In these and other ways, the way the Bible is seen is affected by the way it's been used. It's seen in the light of Western colonialism by black people, and in the light of the Crusades by Muslims. So the Church in the West needs to learn how to remember these historical events and acknowledge how they affect people's perceptions today, and realise that there are some hard conversations to be held.

But is the Bible itself racist? We ought to admit there are parts of it that make for uncomfortable reading. In Ezra 9, after the Jews have returned from exile in Babylon back to Jerusalem, he learns that some of them have married non-Jews. He says he was 'crushed with grief' by this (verse 3). Every case of intermarriage is investigated (10.17) and the culprits were named and shamed. 'All these men had foreign wives. They divorced them and sent them and their children away' (10.44).

This is unquestionably harsh to modern eyes. However, it has to be seen in its religious or spiritual context. It's not about skin colour but about faith, and a need to maintain the purity of the worship of God. The history of the Jews had been one of repeated failure to keep God's commandments, and intermarriage with people of other nations – who would bring their own gods with them – was a sign and cause of this.

Are there other clues about race in the Bible? Arguably our common descent from Adam and Eve is one. In Exodus 19.6 the people of Israel are told that they are to be 'a kingdom of priests and a holy nation' – priests to the world, in all its glorious variety of skin colours.

Another clue is in Numbers 12, where Moses marries a Cushite woman and his brother and sister criticise him for it. Cush was a region covering parts of what's now Ethiopia and Sudan, meaning this woman was certainly black – and possibly a slave. When Aaron and Miriam criticise him, they are objecting to her skin colour. As a consequence, God strikes Miriam with leprosy – and the writer says she 'turned as white as snow' (verse 10): blackness is honoured, while whiteness is associated with leprosy. There are other things in play in this story, too – Moses' authority is being challenged – but it's very noticeable that it's race that provides the spark for the conflict, and that Moses is on the right side. God hates racism so much that he gives racists leprosy.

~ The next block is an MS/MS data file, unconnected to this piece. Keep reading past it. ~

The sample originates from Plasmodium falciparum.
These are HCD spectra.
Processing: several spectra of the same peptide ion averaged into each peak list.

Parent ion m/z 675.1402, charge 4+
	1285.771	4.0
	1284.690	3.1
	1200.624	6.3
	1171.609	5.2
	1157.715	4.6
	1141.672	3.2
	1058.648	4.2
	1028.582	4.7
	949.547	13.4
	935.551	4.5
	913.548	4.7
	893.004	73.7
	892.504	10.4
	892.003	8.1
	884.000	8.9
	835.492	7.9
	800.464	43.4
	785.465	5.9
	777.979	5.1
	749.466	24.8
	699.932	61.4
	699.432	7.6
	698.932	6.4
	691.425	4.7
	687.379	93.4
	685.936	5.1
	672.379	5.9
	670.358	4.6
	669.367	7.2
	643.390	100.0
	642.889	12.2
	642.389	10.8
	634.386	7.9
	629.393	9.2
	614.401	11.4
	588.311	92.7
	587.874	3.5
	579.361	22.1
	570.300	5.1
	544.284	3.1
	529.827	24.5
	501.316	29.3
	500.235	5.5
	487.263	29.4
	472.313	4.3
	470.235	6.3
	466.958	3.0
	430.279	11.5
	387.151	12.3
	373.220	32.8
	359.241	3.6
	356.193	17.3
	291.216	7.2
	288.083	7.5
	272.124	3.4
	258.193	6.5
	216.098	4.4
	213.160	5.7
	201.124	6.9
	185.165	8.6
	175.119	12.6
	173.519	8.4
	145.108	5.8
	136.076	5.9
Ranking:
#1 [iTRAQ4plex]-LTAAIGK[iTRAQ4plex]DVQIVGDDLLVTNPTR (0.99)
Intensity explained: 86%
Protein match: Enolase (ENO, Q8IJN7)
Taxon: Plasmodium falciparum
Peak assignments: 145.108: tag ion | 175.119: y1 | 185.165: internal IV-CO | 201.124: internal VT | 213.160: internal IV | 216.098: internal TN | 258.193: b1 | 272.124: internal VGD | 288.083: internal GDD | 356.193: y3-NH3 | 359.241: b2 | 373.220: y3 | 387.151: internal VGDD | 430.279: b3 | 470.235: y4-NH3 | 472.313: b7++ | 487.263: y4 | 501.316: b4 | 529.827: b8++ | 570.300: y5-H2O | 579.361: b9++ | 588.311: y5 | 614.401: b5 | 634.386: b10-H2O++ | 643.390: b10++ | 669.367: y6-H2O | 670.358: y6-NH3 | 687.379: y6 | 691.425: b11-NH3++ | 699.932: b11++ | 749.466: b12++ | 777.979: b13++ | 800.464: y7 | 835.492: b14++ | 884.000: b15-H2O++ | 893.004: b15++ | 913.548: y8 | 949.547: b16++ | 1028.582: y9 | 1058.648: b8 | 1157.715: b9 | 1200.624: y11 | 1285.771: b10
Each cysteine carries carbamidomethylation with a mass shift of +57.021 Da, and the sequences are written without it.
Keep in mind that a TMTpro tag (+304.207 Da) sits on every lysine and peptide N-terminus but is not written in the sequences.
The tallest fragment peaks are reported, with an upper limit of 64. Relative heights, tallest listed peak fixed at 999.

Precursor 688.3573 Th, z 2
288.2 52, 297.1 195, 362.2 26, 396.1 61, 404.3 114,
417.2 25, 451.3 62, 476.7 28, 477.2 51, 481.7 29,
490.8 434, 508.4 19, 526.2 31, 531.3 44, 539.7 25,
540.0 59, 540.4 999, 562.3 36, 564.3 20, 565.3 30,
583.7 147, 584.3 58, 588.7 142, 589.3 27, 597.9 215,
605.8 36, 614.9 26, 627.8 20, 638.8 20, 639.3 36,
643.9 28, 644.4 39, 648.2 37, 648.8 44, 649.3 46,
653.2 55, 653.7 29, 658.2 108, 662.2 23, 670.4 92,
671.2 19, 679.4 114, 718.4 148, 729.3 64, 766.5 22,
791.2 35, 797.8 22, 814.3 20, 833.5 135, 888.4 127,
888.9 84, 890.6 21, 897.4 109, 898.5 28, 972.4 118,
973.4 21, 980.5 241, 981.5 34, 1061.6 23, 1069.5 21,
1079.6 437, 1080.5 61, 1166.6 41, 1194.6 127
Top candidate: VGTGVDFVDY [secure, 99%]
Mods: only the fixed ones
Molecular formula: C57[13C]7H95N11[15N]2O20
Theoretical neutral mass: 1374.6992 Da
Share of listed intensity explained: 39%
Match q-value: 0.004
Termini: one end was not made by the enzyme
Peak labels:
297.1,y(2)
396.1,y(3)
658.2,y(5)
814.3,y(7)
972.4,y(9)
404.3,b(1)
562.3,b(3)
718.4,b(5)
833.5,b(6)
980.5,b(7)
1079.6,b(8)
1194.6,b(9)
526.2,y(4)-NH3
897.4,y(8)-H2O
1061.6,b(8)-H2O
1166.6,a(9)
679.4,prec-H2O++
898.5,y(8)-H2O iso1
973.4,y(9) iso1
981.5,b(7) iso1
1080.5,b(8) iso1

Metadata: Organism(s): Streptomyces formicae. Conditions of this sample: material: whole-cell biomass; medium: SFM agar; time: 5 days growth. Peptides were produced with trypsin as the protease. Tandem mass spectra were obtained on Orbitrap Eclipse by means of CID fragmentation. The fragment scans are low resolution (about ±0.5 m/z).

In the New Testament, the first chapter of Matthew includes Gentiles in the lineage of Jesus: the biblical message is that God's kingdom is made up of one human race. Paul's famous words in Galatians 3.28 are about the status of believers in the Church, rather than about race. But they stand for an idea of radical equality, and they sum up what Christians hope for: 'So there is no difference between Jews and Gentiles, between slaves and free men, between men and women; you are all one in union with Christ Jesus.'

Is the Bible racist? No – and Christians should be outraged that it's been misused to justify racism in the past, and determined that it should never happen again. As Malachi 2.10 says: 'Don't we all have the same father? Didn't the same God create us all?' (GNB).